Aspirin is possibly the most used drug in the world. It has uses in pain relief, reducing inflammation, reducing fever, cardiovascular health and now there are reports on its anti-cancer abilities. However, were it to be discovered and trialled today it would probably not make it to market due to its side effects.

You research task is to uncover the history of aspirin and the role chemists have played in modifying its structure to improve its health benefits. Dig into what aspirin can be prescribed for and if the ‘cure’ is worth the risk of the possible side-effects. Since it’s a chemistry blog, you need to include details on functional groups, the reactions done to modify its structure and the benefits gained. Have a look at the structure of some other related drugs and note any similarities or differences. Who owns aspirin and what is its market worth?

Finally, you need to include details about your own attempted synthesis of aspirin in the form of a brief lab report.



5 thoughts on “Aspirin

  1. Aspirin

    Aspirin, one of the first drugs to come into common usage, is still the mostly widely used in the world – approximately 35,000 metric tonnes are produced and consumed annually, enough to make over 100 billion standard aspirin tablets every year. Aspirin in an ingredient in a large number of propriety analgesic and cold/flu preparations. Doctors now also often prescribe it as a valuable medicine to prevent heart attacks and it is under investigation in a number of other medical conditions such as cancer and diabetes.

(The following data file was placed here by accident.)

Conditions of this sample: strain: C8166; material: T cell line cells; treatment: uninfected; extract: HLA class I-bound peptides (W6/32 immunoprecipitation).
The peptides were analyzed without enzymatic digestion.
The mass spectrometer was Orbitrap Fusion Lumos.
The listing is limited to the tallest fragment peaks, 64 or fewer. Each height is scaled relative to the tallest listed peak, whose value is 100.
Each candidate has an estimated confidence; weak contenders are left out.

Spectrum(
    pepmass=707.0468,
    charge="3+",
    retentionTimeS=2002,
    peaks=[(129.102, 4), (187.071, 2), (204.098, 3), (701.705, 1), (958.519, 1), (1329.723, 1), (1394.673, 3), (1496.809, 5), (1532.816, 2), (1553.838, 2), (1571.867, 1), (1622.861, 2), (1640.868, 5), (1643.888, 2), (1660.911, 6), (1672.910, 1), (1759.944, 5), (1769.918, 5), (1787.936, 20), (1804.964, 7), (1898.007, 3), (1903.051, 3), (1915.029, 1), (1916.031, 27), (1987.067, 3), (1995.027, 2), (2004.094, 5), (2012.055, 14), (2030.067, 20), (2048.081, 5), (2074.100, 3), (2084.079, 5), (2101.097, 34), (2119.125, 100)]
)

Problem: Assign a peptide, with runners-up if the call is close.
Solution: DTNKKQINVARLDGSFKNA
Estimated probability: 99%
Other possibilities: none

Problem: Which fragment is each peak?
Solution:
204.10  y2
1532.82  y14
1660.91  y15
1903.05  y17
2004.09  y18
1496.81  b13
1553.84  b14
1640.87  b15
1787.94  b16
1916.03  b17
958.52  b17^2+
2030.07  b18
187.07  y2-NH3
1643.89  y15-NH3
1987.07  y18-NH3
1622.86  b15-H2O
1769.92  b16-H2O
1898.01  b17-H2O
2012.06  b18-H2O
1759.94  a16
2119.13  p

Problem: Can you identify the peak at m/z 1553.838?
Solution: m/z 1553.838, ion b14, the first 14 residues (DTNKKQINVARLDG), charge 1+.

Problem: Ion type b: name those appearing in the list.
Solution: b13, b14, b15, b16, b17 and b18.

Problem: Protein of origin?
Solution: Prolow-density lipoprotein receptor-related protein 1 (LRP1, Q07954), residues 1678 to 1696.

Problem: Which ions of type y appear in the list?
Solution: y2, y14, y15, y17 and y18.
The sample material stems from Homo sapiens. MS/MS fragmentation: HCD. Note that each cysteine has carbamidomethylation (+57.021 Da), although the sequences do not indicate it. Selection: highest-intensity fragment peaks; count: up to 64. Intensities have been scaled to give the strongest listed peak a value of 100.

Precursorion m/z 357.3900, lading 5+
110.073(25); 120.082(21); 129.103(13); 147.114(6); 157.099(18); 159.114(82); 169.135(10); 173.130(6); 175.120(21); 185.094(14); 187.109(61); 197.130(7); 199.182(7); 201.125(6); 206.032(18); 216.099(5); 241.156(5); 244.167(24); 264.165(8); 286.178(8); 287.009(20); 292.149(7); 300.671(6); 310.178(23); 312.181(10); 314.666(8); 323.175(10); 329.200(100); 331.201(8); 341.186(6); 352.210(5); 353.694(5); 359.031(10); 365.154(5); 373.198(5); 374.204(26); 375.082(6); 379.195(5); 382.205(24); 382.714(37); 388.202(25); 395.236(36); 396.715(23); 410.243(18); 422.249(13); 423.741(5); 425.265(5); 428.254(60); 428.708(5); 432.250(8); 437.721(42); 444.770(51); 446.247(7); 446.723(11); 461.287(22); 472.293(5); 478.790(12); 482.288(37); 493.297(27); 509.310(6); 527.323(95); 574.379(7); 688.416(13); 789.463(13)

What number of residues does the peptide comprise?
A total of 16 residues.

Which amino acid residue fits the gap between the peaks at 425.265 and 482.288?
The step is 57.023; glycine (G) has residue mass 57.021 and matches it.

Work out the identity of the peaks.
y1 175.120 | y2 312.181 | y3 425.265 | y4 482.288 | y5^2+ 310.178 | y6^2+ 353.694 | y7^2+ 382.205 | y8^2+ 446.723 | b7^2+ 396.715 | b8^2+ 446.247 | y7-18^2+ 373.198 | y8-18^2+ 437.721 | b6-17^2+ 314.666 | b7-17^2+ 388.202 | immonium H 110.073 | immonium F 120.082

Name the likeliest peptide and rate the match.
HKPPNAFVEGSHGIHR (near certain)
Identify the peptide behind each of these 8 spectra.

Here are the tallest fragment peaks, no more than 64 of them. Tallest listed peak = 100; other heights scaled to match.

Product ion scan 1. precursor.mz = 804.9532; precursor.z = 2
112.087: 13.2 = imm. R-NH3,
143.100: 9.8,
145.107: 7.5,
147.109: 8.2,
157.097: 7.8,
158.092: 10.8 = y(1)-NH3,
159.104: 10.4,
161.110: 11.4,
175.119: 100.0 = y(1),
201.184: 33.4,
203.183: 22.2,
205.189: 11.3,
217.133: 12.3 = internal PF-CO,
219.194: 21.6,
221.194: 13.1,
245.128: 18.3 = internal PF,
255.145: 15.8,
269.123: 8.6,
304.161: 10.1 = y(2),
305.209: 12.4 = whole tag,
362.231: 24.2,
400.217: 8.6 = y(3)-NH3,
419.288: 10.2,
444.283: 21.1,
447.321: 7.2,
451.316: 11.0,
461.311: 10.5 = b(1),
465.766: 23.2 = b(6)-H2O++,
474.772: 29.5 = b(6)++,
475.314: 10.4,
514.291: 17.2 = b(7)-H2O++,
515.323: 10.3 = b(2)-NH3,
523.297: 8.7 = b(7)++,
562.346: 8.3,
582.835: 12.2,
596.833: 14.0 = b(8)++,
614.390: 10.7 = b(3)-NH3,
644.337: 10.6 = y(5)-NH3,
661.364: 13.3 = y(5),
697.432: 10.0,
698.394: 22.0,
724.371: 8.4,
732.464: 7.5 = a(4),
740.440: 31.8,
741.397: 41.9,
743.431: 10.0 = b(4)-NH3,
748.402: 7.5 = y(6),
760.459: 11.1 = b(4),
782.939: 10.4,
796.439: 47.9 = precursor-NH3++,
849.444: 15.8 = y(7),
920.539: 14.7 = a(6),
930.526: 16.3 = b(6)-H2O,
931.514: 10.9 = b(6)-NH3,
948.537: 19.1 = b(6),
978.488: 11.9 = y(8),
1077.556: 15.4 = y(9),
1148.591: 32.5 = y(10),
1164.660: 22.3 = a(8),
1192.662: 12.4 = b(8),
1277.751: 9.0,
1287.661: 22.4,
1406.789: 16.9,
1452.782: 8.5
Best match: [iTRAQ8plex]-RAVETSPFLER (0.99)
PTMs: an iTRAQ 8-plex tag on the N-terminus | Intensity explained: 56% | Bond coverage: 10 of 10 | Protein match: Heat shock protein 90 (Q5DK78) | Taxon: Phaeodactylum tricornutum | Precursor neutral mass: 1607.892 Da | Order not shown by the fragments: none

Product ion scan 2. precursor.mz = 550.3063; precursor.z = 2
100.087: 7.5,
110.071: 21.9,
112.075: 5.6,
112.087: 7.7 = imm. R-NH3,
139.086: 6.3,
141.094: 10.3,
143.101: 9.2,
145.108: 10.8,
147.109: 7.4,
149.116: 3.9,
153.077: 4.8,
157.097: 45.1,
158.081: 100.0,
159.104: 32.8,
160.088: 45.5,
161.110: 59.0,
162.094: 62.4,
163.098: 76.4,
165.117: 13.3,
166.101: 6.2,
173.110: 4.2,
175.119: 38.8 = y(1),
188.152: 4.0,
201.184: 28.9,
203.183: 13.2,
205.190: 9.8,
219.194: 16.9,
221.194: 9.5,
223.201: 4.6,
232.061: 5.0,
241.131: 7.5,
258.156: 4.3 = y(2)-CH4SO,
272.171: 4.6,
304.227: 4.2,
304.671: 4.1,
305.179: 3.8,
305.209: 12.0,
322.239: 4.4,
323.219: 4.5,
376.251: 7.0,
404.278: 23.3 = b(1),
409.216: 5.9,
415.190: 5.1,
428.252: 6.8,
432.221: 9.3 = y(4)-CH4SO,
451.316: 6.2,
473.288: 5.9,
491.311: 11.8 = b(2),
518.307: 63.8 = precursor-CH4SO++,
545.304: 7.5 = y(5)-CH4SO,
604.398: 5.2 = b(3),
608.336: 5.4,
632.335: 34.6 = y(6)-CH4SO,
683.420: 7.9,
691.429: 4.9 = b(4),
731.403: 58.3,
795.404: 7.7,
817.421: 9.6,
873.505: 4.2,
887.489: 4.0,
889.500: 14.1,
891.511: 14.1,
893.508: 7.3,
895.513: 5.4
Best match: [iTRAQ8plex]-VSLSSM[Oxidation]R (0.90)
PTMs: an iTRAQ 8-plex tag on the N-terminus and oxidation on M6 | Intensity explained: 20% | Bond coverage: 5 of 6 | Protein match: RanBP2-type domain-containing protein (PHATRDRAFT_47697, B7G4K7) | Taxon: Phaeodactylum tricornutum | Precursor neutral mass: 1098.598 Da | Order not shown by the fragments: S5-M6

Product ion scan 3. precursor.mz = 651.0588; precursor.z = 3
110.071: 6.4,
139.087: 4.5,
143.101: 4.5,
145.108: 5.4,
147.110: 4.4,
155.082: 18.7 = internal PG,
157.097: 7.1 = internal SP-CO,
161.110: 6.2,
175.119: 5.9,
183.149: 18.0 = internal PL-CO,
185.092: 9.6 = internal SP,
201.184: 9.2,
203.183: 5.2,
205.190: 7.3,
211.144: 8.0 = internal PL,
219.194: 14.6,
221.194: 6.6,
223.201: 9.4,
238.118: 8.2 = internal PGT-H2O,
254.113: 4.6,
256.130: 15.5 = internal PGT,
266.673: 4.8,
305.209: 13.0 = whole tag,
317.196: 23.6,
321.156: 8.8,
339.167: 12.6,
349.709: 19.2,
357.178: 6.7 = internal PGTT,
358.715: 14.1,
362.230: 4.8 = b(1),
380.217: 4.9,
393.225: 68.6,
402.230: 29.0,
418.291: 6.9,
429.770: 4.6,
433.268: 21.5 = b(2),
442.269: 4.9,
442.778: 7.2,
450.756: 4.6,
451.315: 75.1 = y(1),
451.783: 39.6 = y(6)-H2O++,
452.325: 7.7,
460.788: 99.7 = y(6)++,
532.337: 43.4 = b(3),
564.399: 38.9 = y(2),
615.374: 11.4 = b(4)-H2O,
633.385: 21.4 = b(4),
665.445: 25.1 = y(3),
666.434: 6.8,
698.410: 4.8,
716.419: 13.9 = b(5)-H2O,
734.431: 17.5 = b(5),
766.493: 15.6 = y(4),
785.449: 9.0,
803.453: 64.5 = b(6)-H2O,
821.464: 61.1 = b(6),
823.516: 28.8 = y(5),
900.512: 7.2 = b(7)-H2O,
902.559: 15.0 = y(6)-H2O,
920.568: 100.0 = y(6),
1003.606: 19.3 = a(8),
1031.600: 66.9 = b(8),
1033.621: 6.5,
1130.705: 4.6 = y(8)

Everyone has known for years that aspirin is a fast and reliable painkiller that also reduces inflammation and cools fevers. More recently it has become just as well known as a help to people with heart complaints such as angina, coronary thrombosis and after coronary bypass surgery. It is becoming better known, too, in prevention of stroke. Among other diseases in which active research about aspirin is showing great promise – and in which it is now being increasingly used – are toxaemia of pregnancy, diabetes, bowel cancer and dementia.

    400BC- In Greece, Hippocrates gave a woman willow leaf tea to relieve some of the pain from childbirth.
    1763- the reverend Edward Stone gave dried willow bark to 50 parishioners suffering rheumatic fever.
    1823- in Italy, the active ingredient is extracted from willow and named salicin.
    1838- Salicin also found in the meadowsweet flower by Swiss and German researchers.
    1853- Salicylic acid made from salicin by French scientists, however it is found to irritate the gut.
    1893- German scientists find that adding an acetyl group to salicylic acid reduces the irritating properties.
    1897- Bayer’s Felix Hoffmann develops a process for synthesising aspirin and the first clinical trials begin.
    1899- the clinical trials are successful and aspirin is launched.
    1914- International trade in pharmaceuticals interrupted by WW1. Nicholas also finds a new way to produce aspirin.
    1974- First evidence of aspirin preventing heart attacks is found.